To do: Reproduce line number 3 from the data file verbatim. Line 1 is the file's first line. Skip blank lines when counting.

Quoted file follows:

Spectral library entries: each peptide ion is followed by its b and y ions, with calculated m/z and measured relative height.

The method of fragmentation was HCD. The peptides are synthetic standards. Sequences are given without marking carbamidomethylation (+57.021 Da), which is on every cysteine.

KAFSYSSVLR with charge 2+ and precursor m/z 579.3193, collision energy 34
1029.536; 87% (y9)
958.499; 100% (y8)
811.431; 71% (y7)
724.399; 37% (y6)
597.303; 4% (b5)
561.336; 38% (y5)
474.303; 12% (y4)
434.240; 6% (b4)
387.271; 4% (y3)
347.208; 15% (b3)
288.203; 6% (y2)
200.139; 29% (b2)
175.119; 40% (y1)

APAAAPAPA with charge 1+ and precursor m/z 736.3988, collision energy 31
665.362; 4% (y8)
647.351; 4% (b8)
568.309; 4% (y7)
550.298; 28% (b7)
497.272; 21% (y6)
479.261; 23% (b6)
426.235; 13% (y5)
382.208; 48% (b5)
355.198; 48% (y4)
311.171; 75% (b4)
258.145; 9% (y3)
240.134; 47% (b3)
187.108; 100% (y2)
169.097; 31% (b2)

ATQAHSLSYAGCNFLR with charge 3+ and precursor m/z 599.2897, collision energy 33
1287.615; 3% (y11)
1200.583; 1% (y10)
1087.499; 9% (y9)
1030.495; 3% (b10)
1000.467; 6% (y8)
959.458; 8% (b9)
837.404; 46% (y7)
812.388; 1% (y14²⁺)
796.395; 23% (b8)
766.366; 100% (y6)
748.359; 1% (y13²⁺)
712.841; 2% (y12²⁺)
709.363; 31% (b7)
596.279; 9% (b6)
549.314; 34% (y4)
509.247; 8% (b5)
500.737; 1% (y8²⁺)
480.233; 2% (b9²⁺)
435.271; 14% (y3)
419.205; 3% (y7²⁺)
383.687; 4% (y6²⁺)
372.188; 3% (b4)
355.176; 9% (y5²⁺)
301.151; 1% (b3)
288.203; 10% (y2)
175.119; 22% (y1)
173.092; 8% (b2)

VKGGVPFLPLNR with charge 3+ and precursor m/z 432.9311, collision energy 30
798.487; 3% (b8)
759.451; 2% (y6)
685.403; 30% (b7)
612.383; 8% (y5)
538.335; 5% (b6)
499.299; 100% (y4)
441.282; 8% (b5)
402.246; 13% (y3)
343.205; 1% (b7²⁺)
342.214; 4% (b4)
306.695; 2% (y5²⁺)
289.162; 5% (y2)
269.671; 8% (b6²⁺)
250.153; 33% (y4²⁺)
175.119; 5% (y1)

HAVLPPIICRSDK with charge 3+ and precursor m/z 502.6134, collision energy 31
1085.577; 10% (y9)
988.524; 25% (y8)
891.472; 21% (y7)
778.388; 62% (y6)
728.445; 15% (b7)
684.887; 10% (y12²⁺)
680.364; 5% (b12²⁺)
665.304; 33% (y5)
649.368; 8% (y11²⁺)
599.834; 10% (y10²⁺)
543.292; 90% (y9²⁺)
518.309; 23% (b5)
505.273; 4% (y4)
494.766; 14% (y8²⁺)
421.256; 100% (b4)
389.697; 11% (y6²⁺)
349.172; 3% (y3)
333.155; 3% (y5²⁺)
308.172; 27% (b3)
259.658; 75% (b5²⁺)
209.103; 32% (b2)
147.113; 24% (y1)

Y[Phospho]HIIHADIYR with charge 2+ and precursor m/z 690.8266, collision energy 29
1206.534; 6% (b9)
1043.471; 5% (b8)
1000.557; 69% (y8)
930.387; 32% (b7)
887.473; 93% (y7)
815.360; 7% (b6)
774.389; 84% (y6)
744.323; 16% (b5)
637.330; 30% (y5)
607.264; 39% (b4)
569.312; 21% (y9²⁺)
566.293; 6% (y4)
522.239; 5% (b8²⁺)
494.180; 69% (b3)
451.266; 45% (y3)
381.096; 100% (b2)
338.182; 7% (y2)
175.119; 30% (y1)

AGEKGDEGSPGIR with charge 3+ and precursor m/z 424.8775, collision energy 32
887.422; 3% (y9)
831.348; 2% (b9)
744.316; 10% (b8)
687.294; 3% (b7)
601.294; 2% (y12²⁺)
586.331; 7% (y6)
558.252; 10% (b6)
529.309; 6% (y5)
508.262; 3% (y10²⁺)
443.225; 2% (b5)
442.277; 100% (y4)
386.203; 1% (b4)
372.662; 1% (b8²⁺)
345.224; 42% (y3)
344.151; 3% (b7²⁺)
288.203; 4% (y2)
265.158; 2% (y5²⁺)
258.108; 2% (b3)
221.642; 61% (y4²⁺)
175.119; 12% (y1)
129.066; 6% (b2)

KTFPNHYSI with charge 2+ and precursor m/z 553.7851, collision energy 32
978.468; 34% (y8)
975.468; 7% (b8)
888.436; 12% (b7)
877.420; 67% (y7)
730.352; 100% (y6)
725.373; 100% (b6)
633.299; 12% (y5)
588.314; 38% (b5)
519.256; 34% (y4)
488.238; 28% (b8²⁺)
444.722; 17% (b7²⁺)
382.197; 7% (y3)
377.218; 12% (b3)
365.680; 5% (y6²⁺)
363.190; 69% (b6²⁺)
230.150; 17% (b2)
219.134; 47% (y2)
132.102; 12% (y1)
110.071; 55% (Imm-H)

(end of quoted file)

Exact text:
KAFSYSSVLR with charge 2+ and precursor m/z 579.3193, collision energy 34